Campaign Fatigue: TV Ads Continue in Louisiana Senate Runoff
Republican pollster Neil Newhouse joked last month that buying a Louisiana television station would be a "really good investment."
That's because Louisiana's U.S. Senate race is going into overtime, and the Dec. 6 runoff between Democratic incumbent Mary Landrieu and Republican Representative Bill Cassidy means more TV ad spending.
And so the ad wars continue in Louisiana after ending just about everywhere else Nov. 4.
The morning after Election Day, Cassidy was out with a spot touting his support for expanded oil and gas exploration in the energy-dependent state.
Later that day, Freedom Partners Action Fund, a free-market super-PAC funded in part by the billionaire businessman Charles and David Koch, released a spot that focused on political donations Landrieu made to politicians from other states who "vote against Louisiana oil and gas" and oppose offshore drilling.
The day after that, the pro-Cassidy National Republican Senatorial Committee introduced a spot saying Landrieu sided with President Barack Obama 97 percent of the time in 2013, reprising an argument it used to link Democrats to the unpopular president. The analysis sweeps up all votes where the president takes a position, including on noncontroversial federal nominations that draw wide bipartisan support.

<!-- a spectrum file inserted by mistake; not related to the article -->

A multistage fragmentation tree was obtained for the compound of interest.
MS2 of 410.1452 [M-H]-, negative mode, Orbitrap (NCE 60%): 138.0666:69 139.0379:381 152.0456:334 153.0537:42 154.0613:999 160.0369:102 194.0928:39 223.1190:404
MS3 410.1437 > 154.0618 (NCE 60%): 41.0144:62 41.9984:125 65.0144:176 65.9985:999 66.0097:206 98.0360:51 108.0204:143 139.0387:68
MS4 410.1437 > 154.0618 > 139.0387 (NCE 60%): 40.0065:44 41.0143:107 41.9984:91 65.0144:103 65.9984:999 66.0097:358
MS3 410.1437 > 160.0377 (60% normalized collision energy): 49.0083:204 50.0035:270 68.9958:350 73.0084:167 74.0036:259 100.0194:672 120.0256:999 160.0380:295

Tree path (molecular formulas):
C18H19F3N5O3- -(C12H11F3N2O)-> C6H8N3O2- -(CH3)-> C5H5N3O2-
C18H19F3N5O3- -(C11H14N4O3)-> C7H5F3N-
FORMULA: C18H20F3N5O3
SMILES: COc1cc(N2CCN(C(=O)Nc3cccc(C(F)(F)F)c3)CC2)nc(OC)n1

Landrieu introduced an ad Sunday that makes Cassidy look bumbling as it accuses him of voting to "cut Social Security benefits." It refers to Cassidy's vote in April for a budget blueprint by the Republican Study Committee, a group of anti-spending lawmakers, that would balance the budget in four years rather than the 10 called for under a proposal by Budget Committee chairman Paul Ryan. The RSC plan failed on a 133-291 vote.
One group not on the air: the Democratic Senatorial Campaign Committee.
Louisiana Senate ads ran 75,981 times on local broadcast stations through Nov. 3, fourth-most among Senate races, according to Kantar Media's CMAG, which tracks advertising.
Landrieu won 42 percent of the vote on Nov. 4, compared with 41 percent for Cassidy and 14 percent for another Republican. Under Louisiana law, a majority of the vote is needed for outright victory and to avoid a runoff between the top two vote-getters.
Republicans are already assured of 52 Senate seats in the next Congress, seven more than they currently hold. They could win as many as 54 by unseating Landrieu and maintaining their lead in a count of votes in Alaska that's ongoing.